Three Methods of Osteopathic Treatment

Osteopathic treatment aims to restore optimal health by treating the primary restriction and not just treating the compensations (or symptoms). Osteopathy includes three major methods of treatment: structural osteopathy, cranial osteopathy and visceral manipulation. The art of osteopathy is understanding how these three systems affect each other, and how to blend treatment techniques from all three for the greatest therapeutic effect.

Structural Osteopathy: Structural techniques mobilise joints and relieve tension in muscles, ligaments and fascia. Fascia is a continuous system of connective tissue which surrounds the entire structure of the body – even the lungs and digestive organs. Fascia can become short or adherent to other structures with poor biomechanics, poor posture or when injury or trauma has occurred. Due to its continuous nature throughout the body, an area of fascial tension like a scar can create pain and discomfort in seemingly unrelated areas of the body. Structural techniques can help release this and improve nerve function and circulation.

Cranial osteopathy Cranial Osteopathy: Cranial osteopathy is based on Sutherland’s concept that the bones of the cranium do not fuse with age and there is some micro-movement occuring at the sutures. When cerebrospinal fluid (CSF) is produced in the brain, the brain expands. This creates a tension on the dura that surrounds it, causing the cranial bones to move in a rhythmical pattern. The tension in the dura at one end is transmitted along the spinal cord to the other end, causing the sacrum to have a rhythmical motion also. Cranio-sacral therapy can have a profound effect on the body by improving the circulation of all body fluids, calming the nervous system and removing patterns of strain anywhere in the body.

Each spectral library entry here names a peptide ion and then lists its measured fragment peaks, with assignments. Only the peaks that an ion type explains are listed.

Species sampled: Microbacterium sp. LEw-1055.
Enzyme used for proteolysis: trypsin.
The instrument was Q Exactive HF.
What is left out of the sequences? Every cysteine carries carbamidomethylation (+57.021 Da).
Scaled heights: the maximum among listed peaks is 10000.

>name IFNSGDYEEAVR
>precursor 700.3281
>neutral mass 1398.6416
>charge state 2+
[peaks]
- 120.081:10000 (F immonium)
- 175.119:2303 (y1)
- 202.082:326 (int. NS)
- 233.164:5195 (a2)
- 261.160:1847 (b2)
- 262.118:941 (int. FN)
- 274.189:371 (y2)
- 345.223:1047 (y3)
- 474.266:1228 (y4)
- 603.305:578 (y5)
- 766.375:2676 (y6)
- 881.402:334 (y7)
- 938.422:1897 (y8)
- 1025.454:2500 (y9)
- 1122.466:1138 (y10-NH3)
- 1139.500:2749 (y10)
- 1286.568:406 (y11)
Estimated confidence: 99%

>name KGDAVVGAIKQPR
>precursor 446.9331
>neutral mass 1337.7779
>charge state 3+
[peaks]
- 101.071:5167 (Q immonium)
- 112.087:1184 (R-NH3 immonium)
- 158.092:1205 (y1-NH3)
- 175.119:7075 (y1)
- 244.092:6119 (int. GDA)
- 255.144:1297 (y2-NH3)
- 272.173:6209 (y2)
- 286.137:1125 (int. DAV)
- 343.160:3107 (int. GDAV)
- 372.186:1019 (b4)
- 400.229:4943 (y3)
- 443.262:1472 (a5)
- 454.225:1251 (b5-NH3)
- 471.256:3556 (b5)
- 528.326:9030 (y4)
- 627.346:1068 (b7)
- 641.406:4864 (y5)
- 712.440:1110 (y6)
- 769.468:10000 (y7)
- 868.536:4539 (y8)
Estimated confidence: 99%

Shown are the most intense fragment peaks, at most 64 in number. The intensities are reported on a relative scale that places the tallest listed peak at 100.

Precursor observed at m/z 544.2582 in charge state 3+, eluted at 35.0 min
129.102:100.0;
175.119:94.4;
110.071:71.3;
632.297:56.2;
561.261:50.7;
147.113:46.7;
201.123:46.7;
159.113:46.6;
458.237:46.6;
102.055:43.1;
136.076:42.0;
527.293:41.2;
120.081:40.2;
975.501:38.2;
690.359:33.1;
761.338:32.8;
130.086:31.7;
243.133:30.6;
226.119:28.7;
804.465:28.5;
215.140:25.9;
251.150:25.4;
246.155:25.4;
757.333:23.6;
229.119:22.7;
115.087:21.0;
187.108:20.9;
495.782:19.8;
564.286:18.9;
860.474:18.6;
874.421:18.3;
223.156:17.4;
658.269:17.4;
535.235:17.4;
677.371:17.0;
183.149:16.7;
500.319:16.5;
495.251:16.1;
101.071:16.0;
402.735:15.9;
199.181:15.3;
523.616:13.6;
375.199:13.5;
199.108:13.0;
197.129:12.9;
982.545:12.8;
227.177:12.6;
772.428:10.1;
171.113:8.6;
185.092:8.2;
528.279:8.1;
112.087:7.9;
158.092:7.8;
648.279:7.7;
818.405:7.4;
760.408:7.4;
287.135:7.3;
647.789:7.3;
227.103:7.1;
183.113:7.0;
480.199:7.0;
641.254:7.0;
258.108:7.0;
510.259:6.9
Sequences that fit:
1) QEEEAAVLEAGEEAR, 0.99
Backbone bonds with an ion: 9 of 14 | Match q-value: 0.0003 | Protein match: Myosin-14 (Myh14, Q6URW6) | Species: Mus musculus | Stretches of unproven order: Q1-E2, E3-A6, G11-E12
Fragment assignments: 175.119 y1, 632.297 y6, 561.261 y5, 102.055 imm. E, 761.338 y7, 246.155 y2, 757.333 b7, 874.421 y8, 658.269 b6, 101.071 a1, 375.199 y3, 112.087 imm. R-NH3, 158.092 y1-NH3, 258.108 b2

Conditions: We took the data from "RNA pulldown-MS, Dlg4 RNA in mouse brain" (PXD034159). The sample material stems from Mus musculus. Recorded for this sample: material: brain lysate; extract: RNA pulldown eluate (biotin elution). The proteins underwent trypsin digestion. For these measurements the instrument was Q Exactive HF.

Visceral Manipulation: Visceral manipulation is based on the principle that organs normally have mobility in response to the body moving and to normal bodily functions. Restrictions caused by surgeries, scars, infections, immobile joints and altered nerve conduction affect the functioning of the organs. Osteopathy offers gentle treatment techniques for the organs and the fascia that supports them, which can improve function by restoring proper motion. It is, however, important to seek medical advice for complete diagnosis of medical conditions.

Practitioners and Conditions Treated

Osteopathic treatment is adapted to each individual and is suitable for clients of all ages, from newborns to seniors. Conditions treated by osteopathy include: joint dysfunction, arthritic pain, back and neck pain, whiplash, headaches, jaw problems, soft tissue injuries (sprains, tendinopathies), nerve pain (sciatica, tingling, numbness), difficult digestion (acid reflux, constipation), painful periods, chronic pelvic pain, bladder issues and pregnancy discomfort, plus colic, recurrent ear infections, and flattening of the head in babies. Many childhood issues can respond very positively to osteopathic intervention. The position that a baby adopts in the womb or a birth that is prolonged, too rapid, or assisted by forceps or vacuum can place considerable forces on a baby’s head. Cranial osteopathy can help mobilise and realign the bones of the head and jaw, and if orthodontia is necessary later it can help the cranium adapt to the changes.

Graduates of the Canadian College of Osteopathy (CCO) receive a diploma in osteopathic manual practice D.O.M.P. The training is an intensive five-year, part-time program open to health professionals or those who already hold a university degree in the health sciences. In BC, manual osteopaths are called “Osteopathic Practitioners” and have distinguished themselves from Osteopathic Physicians. Osteopathic practitioners are not medical doctors and practice the traditional osteopathic approach as developed by Still and Sutherland. Osteopathy is covered in B.C. by most extended health care plans.